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Template Class

Template class

In this part you will learn:
1. What is template class
2. Why we need template class
3. Syntax
4. Program
5. Output

Template Class
Just like template functions, we can declare a class template too. For those who don’t know what template function is, it is functionality in c++ in which we generalize the data type so that it can be used for any data type as per the values using the template function.
In case of classes, it can differ by the type(int, char, double etc) of object we are making for a class, then all the member function will start treating the data members as that type. It allows classes to have members that use template parameters as types. Many programming tasks, we require a class which can word for all data types, So instead of defining every data type separately, we generalize the class using Template class functionality.
Following is the syntax of defining a member function outside the class.
class Class_Name
any_name variable_names;
void Class_name :: function_name(parameters)
In the above syntax, the most important thing to note is that while defining a function outside the class, first we have to define that it is a template thing, then while referring to the class we have to type the name of variable we are generalizing the class with.
Program with Template Class
The following example illustrates the concept of Template Class by the usage of Sets.
Basic Step:

  1. #include<iostream>
  2. #include<conio.h>
  3. using namespace std;

These two are the most common and basic lines of a c++ program. The first one iostream is used to grant us most of the basic functions of C++ like Input and Output functions. The second one conio.h means console input output, the black screen we see is the console. Using namespace std; provides us an ease of using all the library functions without specifying that this function belongs to standard library. Without including it, we have to write ‘std’ with all the built-in functions.
  1. template <typename T>
  2. class set
  3. {
  4. public:
  5. T *ele;
  6. int size;
  8. set(){
  9. size = 0;
  10. ele = NULL;
  11. }
  13. set(int n){
  14. size = n;
  15. ele = new T[size];
  16. }
  18. ~set(){
  19. if (size > 0)
  20. delete[]ele;
  21. ele = NULL;
  22. }
  24. void fill_set();
  25. void print_set();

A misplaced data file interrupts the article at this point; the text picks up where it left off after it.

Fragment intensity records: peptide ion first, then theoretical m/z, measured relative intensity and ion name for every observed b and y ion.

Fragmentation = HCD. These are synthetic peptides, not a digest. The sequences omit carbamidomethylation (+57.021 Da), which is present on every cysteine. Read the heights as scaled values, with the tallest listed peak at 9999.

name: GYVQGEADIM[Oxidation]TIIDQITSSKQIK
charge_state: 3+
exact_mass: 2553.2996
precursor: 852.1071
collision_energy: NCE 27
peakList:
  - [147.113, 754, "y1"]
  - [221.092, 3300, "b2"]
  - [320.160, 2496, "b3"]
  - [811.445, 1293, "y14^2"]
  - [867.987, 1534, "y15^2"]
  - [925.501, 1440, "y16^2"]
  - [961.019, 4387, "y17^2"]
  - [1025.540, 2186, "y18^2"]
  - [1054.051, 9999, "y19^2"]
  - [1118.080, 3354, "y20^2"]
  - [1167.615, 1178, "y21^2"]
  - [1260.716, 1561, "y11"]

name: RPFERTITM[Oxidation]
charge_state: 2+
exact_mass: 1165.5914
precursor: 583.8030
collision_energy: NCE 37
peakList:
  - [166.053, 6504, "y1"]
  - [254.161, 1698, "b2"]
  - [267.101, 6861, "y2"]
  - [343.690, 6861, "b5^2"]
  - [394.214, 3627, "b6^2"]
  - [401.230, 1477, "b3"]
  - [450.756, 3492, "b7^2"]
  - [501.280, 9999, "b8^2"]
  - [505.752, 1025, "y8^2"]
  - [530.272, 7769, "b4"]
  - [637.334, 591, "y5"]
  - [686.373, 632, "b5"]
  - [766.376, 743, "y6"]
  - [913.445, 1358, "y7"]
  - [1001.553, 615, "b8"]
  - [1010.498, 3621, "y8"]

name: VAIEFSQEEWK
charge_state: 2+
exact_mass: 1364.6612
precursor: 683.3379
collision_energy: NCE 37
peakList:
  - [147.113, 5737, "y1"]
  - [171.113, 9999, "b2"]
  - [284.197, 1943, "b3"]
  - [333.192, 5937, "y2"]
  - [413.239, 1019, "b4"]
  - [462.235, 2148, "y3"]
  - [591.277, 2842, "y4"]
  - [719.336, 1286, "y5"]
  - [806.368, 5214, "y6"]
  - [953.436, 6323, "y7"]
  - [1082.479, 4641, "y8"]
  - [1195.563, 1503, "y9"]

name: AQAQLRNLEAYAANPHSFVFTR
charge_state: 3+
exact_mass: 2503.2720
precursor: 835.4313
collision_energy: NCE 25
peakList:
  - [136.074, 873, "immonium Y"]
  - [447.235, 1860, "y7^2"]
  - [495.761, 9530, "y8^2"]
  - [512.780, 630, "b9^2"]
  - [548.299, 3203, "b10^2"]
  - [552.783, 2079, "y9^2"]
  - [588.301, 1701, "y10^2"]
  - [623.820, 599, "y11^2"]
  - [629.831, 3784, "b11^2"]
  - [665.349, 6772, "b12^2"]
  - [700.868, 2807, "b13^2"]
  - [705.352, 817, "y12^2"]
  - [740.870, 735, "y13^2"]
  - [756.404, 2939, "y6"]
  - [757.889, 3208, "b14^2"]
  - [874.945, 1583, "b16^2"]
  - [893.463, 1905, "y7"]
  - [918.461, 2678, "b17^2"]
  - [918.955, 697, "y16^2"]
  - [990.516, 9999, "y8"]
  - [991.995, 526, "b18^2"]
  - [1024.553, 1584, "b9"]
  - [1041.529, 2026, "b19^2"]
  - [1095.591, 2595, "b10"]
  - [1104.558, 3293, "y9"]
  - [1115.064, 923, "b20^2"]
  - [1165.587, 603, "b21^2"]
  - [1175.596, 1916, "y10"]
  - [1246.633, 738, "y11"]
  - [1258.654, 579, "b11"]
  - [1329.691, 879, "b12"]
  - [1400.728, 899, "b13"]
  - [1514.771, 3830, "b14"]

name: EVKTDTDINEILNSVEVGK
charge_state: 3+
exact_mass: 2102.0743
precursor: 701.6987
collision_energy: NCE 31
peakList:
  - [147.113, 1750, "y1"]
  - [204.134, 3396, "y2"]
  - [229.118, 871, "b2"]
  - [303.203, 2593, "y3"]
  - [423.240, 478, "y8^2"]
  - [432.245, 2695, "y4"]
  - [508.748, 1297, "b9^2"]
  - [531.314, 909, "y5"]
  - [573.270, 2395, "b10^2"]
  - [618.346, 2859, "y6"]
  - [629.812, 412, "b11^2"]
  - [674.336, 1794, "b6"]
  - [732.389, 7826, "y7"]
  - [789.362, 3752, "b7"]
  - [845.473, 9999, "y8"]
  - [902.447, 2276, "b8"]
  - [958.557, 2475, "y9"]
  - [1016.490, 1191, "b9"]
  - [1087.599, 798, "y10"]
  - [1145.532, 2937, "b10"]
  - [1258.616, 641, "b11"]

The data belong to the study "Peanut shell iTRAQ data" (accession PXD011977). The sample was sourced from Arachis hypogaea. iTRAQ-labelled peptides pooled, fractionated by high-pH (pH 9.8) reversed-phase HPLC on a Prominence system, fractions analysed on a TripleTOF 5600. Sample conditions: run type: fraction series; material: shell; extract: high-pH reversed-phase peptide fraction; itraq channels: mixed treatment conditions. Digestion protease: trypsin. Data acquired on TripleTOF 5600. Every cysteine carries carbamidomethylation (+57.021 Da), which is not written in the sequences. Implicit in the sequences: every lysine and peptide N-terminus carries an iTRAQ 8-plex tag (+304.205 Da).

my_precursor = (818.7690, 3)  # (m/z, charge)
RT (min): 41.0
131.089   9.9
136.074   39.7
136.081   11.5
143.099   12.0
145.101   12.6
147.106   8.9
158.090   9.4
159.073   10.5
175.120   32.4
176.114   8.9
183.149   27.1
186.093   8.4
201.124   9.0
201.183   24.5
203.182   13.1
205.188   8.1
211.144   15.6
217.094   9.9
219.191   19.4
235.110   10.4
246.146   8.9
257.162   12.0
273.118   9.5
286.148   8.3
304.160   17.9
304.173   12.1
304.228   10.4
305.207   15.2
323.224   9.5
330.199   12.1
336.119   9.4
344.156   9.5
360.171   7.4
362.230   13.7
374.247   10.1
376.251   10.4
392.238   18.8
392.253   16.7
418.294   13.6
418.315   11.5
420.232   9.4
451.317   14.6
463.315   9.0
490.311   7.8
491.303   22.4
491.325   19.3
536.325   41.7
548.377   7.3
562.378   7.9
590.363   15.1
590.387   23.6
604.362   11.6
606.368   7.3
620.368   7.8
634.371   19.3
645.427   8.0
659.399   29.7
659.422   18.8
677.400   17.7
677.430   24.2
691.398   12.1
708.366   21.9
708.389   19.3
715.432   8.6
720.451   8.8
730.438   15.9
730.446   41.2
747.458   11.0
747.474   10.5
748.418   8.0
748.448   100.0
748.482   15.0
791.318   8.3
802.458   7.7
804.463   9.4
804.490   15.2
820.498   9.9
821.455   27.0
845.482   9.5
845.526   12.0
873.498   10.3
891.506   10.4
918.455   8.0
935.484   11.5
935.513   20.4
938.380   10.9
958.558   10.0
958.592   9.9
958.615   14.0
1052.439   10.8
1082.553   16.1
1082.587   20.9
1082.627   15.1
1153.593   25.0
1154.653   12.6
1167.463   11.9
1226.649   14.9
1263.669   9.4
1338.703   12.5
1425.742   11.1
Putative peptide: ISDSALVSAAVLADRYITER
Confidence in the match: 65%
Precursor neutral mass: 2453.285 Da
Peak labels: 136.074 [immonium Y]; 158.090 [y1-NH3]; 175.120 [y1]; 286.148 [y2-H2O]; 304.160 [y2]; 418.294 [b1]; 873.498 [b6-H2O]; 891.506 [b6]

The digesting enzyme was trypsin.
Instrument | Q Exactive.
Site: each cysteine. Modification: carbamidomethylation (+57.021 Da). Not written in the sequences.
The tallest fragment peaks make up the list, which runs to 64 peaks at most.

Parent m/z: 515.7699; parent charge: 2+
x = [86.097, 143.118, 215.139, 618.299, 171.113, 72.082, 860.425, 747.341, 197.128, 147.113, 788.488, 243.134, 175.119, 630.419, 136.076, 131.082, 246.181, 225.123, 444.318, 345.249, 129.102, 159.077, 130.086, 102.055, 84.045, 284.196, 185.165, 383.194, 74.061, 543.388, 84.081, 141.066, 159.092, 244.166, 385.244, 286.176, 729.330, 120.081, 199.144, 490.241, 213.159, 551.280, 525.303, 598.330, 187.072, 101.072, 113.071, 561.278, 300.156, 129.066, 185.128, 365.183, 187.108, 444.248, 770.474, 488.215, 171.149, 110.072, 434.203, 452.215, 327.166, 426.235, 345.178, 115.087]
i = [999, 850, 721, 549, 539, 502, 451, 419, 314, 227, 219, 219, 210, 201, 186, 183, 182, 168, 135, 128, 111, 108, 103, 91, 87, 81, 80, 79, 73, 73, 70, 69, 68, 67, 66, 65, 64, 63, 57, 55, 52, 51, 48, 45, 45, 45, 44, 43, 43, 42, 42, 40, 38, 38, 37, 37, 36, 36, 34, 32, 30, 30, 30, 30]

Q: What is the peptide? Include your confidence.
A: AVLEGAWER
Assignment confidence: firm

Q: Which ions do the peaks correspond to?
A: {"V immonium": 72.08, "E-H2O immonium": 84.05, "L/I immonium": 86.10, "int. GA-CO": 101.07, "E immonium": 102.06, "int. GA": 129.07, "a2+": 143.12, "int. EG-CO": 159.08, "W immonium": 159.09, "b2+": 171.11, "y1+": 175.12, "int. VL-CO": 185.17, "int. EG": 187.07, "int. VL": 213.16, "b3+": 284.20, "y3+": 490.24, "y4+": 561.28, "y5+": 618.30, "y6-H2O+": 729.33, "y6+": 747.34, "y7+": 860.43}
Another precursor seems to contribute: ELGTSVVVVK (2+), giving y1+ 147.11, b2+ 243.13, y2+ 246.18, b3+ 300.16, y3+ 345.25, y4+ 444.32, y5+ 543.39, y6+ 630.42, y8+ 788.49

26. };
  28. template <typename T>
  29. void set<T>::fill_set()
  30. {
  31. cout << endl;
  32. for (int i = 0; i < size; i++)
  33. {
  34. cout << "Enter element: ";
  35. cin >> ele[i];
  36. }
  37. }
  39. template <typename T>
  40. void set<T>::print_set()
  41. {
  42. cout << endl << "The set is: {";
  43. for (int i = 0; i < size; i++)
  44. {
  45. cout << ele[i];
  46. cout << ",";
  47. }
  48. cout << "}";
  49. }

In the above class which is a template class, I have declared the member variable which is a pointer of type T, so that whatever type the user gives while initializing an object, the member variable ele gets that type. Furthermore I have defined the default and overloaded constructor as well as destructor in the class and the functions fill_set and print_set outside the class so you get an idea how to define them in both ways.
One more important thing here is while dynamically allocating the memory in the overloaded constructor, I have written “ele=new T[size]” the reason behind this is that the memory going to be allocated dynamically will be depended on the type of object we are initializing. i.e. char and int have different types of memory allocation so we have generalized it with T.
Let us now take a look at the main (driver) function of the program.
  1. int main()
  2. {
  3. int size;
  5. cout << "Enter number of elements of the sets: ";
  6. cin >> size;
  8. set<int> set1(size);
  9. set<char> set2(size);
  11. set1.fill_set();
  12. set2.fill_set();
  14. set1.print_set();
  15. set2.print_set();
  17. cout << endl;
  19. system("pause");
  20. }

In the main function first user is being asked about the size of the sets, later two objects are being initialized of size “size”. The key point here is that “set set1(size);” means that we are initializing a class with int as the type of the elements we want to store in the set. It can be any other data type like float, double, char etc.
Then the functions of fill_set and print_set are being called to store and print the elements of set on the screen respectively.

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